Table of Contents
Affiliate Disclosure
Affiliate Disclosure adheres to strict guidelines to preserve editorial integrity to help you make decisions with confidence. Some of the reviews and content we feature on this site are supported by affiliate partnerships from which this website may receive money. This may impact how, where and which companies / services we review and write about. Our team of experts work to continually re-evaluate the reviews and information we provide on all the top Forex / CFD brokerages featured here. Our research focuses heavily on the broker’s custody of client deposits and the breadth of its client offering. Safety is evaluated by quality and length of the broker's track record, plus the scope of regulatory standing. Major factors in determining the quality of a broker’s offer include the cost of trading, the range of instruments available to trade, and general ease of use regarding execution and market information.

Using High Volatility to Improve an Edge

Lately, I have been exploring how traders can use volatility to improve their trade entry edge while trading in the direction of a trend. I’ve done this by bringing together a lot of historical price data and examining it, and the findings are interesting reading.

I took the last 17 years of daily price data. The first thing I tested was whether the following entry strategy produced an edge over this long time period:

  1. SMA 10 and SMA 50 are both higher than they were at the close of the previous candlestick.

  2. The current candlestick closes above both the SMA 10 and the SMA 50.

This was for long trades. For short trades, just reverse the rules from “higher” to “lower” and from “above” to “below”.

After each entry, I measured the performance of the hypothetic trade using two metrics, subsequent candle by subsequent candle:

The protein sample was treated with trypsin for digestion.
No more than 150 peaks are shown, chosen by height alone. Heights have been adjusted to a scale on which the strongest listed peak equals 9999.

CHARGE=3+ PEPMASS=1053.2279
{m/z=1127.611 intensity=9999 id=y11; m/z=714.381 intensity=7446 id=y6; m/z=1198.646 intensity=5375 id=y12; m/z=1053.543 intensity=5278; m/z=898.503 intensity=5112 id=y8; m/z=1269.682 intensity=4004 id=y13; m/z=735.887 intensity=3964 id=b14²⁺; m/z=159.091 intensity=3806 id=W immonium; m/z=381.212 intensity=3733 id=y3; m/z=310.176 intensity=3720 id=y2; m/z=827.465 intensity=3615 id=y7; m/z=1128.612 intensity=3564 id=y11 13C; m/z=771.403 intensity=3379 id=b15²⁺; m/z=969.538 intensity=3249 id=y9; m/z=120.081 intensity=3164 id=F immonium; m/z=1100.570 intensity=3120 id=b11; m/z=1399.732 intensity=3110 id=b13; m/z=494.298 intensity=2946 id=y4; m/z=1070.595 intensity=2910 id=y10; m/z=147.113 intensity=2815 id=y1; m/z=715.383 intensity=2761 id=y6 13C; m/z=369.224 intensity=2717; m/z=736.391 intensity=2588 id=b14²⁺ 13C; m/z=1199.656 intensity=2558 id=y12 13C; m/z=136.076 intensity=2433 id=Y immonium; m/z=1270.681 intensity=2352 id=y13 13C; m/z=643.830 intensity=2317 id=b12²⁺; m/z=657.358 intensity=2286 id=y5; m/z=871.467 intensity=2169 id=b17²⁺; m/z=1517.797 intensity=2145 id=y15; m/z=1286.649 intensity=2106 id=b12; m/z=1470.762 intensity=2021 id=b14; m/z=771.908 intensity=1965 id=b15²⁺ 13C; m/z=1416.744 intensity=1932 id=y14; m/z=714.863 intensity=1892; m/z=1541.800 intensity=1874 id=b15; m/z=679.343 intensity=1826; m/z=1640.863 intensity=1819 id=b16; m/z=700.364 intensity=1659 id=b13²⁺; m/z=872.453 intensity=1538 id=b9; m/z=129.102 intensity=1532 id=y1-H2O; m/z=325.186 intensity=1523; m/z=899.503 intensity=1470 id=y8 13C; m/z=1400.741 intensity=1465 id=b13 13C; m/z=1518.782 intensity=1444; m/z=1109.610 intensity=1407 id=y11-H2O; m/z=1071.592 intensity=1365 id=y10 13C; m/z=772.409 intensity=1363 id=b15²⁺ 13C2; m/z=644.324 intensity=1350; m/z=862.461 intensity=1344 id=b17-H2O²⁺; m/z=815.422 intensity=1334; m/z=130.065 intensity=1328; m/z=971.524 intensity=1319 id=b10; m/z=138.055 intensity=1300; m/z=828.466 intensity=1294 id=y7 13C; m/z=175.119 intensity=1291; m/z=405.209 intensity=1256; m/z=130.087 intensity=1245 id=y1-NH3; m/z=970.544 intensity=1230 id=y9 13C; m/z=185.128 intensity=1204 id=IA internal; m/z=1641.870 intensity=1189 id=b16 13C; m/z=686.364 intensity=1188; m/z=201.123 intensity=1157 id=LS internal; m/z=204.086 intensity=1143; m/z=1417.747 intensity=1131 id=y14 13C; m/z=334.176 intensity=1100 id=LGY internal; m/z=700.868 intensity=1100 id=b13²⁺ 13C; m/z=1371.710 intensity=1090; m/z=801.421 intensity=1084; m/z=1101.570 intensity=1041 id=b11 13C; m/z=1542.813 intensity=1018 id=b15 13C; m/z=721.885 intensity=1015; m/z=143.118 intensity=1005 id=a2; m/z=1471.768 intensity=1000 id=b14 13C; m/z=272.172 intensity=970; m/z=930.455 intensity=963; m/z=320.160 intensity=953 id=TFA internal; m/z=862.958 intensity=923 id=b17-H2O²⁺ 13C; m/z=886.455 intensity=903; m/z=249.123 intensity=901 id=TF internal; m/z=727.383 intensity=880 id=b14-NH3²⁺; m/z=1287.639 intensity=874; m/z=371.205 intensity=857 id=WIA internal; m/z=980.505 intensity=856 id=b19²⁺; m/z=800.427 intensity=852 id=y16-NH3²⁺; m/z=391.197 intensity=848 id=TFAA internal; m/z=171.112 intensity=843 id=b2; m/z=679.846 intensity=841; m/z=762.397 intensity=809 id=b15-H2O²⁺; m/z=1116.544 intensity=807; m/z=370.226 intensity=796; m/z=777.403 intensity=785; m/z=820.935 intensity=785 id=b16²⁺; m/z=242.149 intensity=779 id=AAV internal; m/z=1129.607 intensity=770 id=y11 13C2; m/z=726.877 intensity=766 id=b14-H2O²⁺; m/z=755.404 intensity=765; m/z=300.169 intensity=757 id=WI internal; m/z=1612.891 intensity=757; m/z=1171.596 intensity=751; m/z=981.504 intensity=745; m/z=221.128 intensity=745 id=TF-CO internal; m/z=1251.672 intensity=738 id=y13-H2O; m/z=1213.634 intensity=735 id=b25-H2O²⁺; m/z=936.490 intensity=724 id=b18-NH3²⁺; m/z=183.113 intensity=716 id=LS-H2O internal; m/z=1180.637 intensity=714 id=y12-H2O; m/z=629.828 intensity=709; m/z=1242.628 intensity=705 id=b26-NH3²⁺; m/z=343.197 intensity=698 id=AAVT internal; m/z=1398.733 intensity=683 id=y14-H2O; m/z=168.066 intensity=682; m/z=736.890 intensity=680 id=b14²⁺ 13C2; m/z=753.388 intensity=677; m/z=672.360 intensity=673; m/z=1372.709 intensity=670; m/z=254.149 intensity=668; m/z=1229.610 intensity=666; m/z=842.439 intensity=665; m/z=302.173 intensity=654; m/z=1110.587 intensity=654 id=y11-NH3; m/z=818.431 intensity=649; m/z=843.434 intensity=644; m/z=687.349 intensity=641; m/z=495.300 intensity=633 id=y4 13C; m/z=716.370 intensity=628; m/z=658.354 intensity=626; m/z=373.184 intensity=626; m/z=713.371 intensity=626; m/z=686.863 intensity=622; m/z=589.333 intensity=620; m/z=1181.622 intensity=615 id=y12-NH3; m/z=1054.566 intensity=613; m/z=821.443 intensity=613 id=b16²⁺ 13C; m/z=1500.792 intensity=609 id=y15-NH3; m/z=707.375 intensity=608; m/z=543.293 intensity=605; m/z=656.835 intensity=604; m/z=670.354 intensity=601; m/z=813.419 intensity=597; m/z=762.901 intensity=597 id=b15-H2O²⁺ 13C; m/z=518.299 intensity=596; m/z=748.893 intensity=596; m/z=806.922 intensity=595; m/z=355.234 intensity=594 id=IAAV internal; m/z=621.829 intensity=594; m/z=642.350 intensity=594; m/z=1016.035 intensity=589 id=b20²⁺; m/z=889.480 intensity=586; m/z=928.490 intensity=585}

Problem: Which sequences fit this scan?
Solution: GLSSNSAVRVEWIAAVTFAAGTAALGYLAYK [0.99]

1. Edge Ratio – what was the percentage of favourable movement to unfavourable movement from the “entry” to the close of that candlestick? For example, if the price moves 110 pips in favour and 100 pips against, the edge ratio would be 10%.

  2. Win Ratio – at the close of the subsequent candlesticks, what percentage of “entries” were in profit?

So, let’s look at the results for the first five days after a hypothetical entry when the price meets these moving averages criteria for some major Forex currency pairs over the period 2001 to 2017.

Edge ratio

We could summarize this results table by arguing it does show evidence of a statistical edge, because after 5 days, all three currency pairs show that the price on average moves a little further in the direction of the trend. Let’s dig further and see how the results look when we only take trades where the candlestick is of an above-average level of volatility. We can quantify this by saying the range of the candlestick must be at least 125% of the average daily range of the past 15 days, as measured by the average true range indicator. The new results table looks like this:

Edge Ratio

No matter how you spin it, the results of “entries” taken after candlesticks with relatively high volatility produce both higher edge ratios and high win rates – it is striking that every single win rate is over 50% in all 15 statistics.

This is detailed evidence that it can pay to enter trades on unusually high volatility.

Adam Lemon
About Adam Lemon

Adam Lemon began his role at DailyForex in 2013 when he was brought in as an in-house Chief Analyst. Adam trades Forex, stocks and other instruments in his own account. Adam believes that it is very possible for retail traders/investors to secure a positive return over time provided they limit their risks, follow trends, and persevere through short-term losing streaks – provided only reputable brokerages are used. He has previously worked within financial markets over a 12-year period, including 6 years with Merrill Lynch.


Most Visited Forex Broker Reviews